From October 25, 2017:

“George W. Bush is Not a Friend to Democracy”

Donald Trump is a real gift to George W. Bush’s legacy, and the 43rd president seems to really be making the most of his moment. Next to Trump, of course, Bush is a poet, philosopher, statesman, and successful business leader. So, a few reminders, for those readers who might be too young to remember the thwarting of democracy that was necessary for his election, the pointless, costly, brutal, and illegal invasion of Iraq, the assault on civil liberties, or the economic ruin of GWB’s tax cuts:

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Above, George W. Bush dresses as Santa, with members of the Secret Service dressed as elves, in order to hand out toys at a children’s hospital in Dallas. His tax cuts fueled economic inequality, handed significantly more money to the already-wealthy, and jacked up the deficit for years. The percent of Americans living in poverty increased under his tenure. Like Reagan before him and Trump after him, he sought ways to put more money into the pockets of the people who already had the most. 


Above, Bush receives a hug from former First Lady Michelle Obama. The two remain friends, despite the fact that Bush’s 2000 presidential primary campaign used fears of interracial sex in a smear campaign against his opponent John McCain. In South Carolina, Bush’s team suggested McCain had had a biracial child. In fact, McCain had adopted a child from Bangladesh, and racists in the Republican party saw her as evidence for the Bush campaign’s claims. Like all Republicans since Nixon, Bush could not have won a presidential campaign without appeals to racism.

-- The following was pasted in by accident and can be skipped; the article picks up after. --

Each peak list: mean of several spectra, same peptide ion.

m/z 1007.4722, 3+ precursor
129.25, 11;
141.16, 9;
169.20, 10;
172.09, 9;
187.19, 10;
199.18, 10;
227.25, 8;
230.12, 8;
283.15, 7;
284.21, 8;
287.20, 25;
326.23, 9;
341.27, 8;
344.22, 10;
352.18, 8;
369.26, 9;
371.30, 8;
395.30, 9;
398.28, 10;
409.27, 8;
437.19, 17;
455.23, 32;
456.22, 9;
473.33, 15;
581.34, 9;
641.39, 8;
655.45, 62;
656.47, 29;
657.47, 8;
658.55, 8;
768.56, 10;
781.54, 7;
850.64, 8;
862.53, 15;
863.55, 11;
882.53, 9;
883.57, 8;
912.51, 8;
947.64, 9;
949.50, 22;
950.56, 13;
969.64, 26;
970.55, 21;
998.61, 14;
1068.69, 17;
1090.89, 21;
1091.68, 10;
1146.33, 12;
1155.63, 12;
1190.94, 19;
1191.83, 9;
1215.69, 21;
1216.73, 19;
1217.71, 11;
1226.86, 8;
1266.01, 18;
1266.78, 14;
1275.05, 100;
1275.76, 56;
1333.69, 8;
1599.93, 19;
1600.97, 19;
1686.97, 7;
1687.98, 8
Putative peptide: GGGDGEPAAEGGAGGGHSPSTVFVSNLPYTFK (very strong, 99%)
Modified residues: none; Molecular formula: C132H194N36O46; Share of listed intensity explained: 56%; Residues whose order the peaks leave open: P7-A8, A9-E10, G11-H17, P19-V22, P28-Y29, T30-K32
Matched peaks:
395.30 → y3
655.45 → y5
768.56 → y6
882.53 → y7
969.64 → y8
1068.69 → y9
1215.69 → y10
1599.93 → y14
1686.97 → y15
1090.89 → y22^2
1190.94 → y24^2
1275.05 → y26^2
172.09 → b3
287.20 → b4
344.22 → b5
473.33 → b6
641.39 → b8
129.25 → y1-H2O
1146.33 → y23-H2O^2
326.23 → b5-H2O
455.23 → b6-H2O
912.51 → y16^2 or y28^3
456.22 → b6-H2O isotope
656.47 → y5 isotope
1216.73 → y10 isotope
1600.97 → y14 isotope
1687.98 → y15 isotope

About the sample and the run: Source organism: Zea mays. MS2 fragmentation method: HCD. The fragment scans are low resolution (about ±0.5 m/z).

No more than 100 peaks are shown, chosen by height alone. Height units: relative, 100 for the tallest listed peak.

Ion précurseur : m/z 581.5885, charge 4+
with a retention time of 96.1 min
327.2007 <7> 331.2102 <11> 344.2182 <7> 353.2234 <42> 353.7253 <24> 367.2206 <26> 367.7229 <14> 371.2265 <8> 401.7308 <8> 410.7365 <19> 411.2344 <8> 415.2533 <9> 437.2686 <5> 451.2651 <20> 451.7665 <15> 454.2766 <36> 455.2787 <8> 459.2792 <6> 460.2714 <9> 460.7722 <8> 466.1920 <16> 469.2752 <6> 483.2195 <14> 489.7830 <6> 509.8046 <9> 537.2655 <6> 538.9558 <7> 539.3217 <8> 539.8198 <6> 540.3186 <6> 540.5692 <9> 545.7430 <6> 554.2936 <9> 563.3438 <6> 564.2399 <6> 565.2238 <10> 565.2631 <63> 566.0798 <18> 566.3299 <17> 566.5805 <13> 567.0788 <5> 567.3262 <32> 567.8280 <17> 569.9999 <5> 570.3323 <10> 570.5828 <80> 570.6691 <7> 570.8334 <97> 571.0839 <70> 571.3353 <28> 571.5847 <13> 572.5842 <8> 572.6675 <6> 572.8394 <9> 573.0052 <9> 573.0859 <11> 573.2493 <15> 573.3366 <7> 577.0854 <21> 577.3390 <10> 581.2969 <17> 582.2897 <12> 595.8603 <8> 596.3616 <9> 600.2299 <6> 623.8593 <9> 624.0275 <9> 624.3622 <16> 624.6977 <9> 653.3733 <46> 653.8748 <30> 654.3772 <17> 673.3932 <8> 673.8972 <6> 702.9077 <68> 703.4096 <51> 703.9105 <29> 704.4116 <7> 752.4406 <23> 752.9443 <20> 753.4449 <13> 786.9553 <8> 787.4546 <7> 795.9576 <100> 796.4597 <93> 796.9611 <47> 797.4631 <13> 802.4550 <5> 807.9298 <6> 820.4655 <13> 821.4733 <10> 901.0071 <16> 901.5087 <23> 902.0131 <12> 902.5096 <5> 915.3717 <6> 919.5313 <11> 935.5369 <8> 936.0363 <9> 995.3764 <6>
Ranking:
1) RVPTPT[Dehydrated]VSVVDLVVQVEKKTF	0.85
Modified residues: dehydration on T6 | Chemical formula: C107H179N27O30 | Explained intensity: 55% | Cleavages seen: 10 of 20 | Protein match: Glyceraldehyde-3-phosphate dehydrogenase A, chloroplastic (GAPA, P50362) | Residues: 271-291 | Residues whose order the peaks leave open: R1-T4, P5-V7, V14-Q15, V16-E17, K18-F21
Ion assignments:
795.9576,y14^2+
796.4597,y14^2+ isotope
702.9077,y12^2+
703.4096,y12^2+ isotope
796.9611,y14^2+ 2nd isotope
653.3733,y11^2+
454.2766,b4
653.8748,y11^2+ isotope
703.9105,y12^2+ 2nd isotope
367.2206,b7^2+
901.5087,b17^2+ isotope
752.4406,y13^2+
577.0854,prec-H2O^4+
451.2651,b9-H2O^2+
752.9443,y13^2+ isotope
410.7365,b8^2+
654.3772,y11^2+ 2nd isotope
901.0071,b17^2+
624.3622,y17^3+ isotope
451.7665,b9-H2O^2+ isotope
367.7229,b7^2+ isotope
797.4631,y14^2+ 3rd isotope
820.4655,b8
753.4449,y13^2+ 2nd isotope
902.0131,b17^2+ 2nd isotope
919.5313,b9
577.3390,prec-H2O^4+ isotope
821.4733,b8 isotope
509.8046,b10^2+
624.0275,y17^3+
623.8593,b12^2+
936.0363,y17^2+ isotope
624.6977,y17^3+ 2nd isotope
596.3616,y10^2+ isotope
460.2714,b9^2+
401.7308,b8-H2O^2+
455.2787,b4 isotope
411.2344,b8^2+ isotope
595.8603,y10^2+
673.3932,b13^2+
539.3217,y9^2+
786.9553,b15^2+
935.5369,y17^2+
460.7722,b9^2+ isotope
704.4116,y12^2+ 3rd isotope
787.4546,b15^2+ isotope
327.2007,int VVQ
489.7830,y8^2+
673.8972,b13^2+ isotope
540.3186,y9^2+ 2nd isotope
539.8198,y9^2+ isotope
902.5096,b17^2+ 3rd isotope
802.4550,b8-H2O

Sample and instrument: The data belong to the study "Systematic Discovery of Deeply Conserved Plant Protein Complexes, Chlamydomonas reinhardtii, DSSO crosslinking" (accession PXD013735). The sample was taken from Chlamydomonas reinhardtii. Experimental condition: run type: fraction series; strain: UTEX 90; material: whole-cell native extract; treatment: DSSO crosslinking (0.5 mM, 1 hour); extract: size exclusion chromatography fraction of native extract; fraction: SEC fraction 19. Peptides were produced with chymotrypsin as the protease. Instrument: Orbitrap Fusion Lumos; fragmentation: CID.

Above, George W. Bush paints portraits of those who have served in the Armed Forces since 9/11.  To date, approximately 7,000 members of the Armed Forces have died in the global War on Terror. If Bush painted one of their pictures every day, he’d have to live be 90 years old to paint them all. 

It is not insightful or noble or brave or courageous for Bush to now criticize Trump. He should have spoken up during the campaign. He should have worked to reduce presidential power so that a future power-hungry white nationalist wouldn’t have had the opportunities that Trump is now using. Bush gave us the template for violating the civil rights of non-citizens. He gave us the structure for spying on people more effectively. He gave us unending warfare and the executive order to bring retired military officers back to the military–an order that Trump has ramped up forty fold. Bush gave the model for tax cuts that hurt the poor to profit the rich. Some of us will never, ever recover from them. His very election sent the message that family status and power–not talent or competency–is what wins elections. Without Bush, we would not have Trump.


PS. A bonus video for those who need a more explicit explanation of how to think about Bush’s effort to rehabilitate his legacy. 


Forgiving Hate Crimes?